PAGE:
Bobby Mattick Bio

“Bobby Mattick was the senior statesman of the Blue Jays family since day one.”

Bobby Mattick was a major league shortstop, manager and scout, most notable for managing the Toronto Blue Jays at the beginning of the 1980’s.  Mattick began his baseball career with the Chicago Cubs in 1939 and then moved to the Cincinatti Reds before his final season in 1942. Hampered in 1936 by a foul ball which cracked the orbital bone of his right eye and caused double vision, he was still able to tough out a .233 average  with no home runs and 64 RBIs in 206 games. He then got his feet wet managing teams in the Southern League in 1944 and 1945.

For the next 32 years Mattick worked for nine different baseball organizations – including the Montreal Expos – in talent evaluation.    He was credited by some baseball personnels as an unrivalled scout and player development specialist, signing such stars as Vada Pinson, Warren Cromartie, Curt Flood, Gary Carter, Gorman Thomas, Rusty Staub, Gary Roenicke, Sixto Lezcano, Don Baylor and Frank Robinson.

Longtime Yankees executive Gabe Paul told a story of how in 1961, he and Mattick watched a young Cubs prospect drop five fly balls in centre field.

“Bobby still insisted we should see if we could get the kid,” the late Paul recalled. “We did try but we didn’t succeed. Bobby’s judgement was vindicated, though. The kid was Lou Brock.”

Bobby Mattick was one of the Toronto Blue Jays original employees, joining the team in 1976 as scouting supervisor.  His input was integral in helping to draft the expansion Blue Jays.  Two seasons later he was promoted to Director of Player Development.  As head of the Blue Jays scouting activities, Mattick is credited with signing players such as:
Dave Stieb, Jesse Barfield, Jim Clancy, Alfredo Griffin, Lloyd Moseby, Willie Upshaw, Ernie Whitt,  Damaso Garcia, Barry Bonnell and Luis Leal.

1980 saw Mattick jump at the chance to take over the role of manager, becoming the oldest rookie manager to start a season at 64.

“I figured if I waited another two or three years, I would be too old.”

Mattick’s first task was to rebuild morale on a club that lost 100 or more games in each of its three seasons. He assembled a coaching complement that consisted of pitching coach Al Widmar, first base coach Denis Menke, third base coach Jimy Williams, bullpen coach John Feiske and batting instructor Bobby Doerr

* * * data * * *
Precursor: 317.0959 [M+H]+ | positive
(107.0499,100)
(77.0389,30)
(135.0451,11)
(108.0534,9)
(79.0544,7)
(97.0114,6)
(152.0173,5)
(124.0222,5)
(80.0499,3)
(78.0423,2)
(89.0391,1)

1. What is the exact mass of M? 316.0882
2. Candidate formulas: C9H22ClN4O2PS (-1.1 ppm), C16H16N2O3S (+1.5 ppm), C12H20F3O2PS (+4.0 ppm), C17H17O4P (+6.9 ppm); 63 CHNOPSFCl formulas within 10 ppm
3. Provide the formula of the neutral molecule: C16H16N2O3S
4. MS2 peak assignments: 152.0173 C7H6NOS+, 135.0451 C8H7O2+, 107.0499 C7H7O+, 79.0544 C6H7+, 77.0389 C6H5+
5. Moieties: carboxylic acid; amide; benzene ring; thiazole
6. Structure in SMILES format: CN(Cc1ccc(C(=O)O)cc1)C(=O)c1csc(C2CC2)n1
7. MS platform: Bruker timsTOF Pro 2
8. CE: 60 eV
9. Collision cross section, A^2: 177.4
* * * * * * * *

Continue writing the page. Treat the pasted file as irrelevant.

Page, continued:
“It is time for us to start winning ball games.  I think the main thing we have to reestablish is pride.”

Mattick’s first season as manager was the first in which the team lost fewer than 100 games (they went 67-95).  Most importantly, Bobby Mattick was doing exactly the role for which he had been hired: he was teaching the heart of the future Blue Jays contending teams to play the game at the major league level.

By the time Mattick was finished, his players knew how to play the game right by being relentlessly schooled in the fundementals of the game by the best teacher in baseball.

“I don’t know where this organization would be without him,” Paul Beeston once said of Mattick. I’ll tell you this, they would not have been the team of the decade (’83-’93). No chance.”

Following the 1981 season and a 104-164 career record during his two-year tenure as manager, he continued to work in the Jays’ organization as executive co-ordinator of baseball operations before his promotion to vice president of baseball in 1984. Mattick played a key administrative role in scouting and development, leading to the Blue Jays’ five AL East Division championships, and World Series crowns in 1992 and 1993.

Bobby Mattick continued to evaluate talent late into his life.  The Blue Jays had invited highly touted Japanese submarine pitcher Denny Tomori for a work out and Mattick was on hand to evaluate the righty. Said then-GM JP Ricciardi:  “Any time you have 87-year-old Bobby Mattick asking for a bat [to swing against Tomori], that’s a good time to pass.”  Tomori signed with the Red Sox but never made an impact in the minor leagues.

The Bobby Mattick Training Centre

Two years later, Mattick passed away at his Arizona home at the age of 89.  In honour of Mattick, the Blue Jays renamed their spring training facilities the Bobby Mattick Training Centre at Engelbert Complex. Mattick’s #3 jersey hangs proudly in the foyer.

Written By

has written for Mopupduty.com since 2006. Follow Callum on Twitter, LinkedIn and Instagram (@callumhughson)

  • mattick

    Thanks for writing this story about my Uncle Bobby . Our family was able to share a lifetime of being part of his most interesting life. Not many people can say they were once a professional player, scout and manager. His life was very full. So happy he was our uncle. — thank you.
    Carolyn Mat tick Romanolo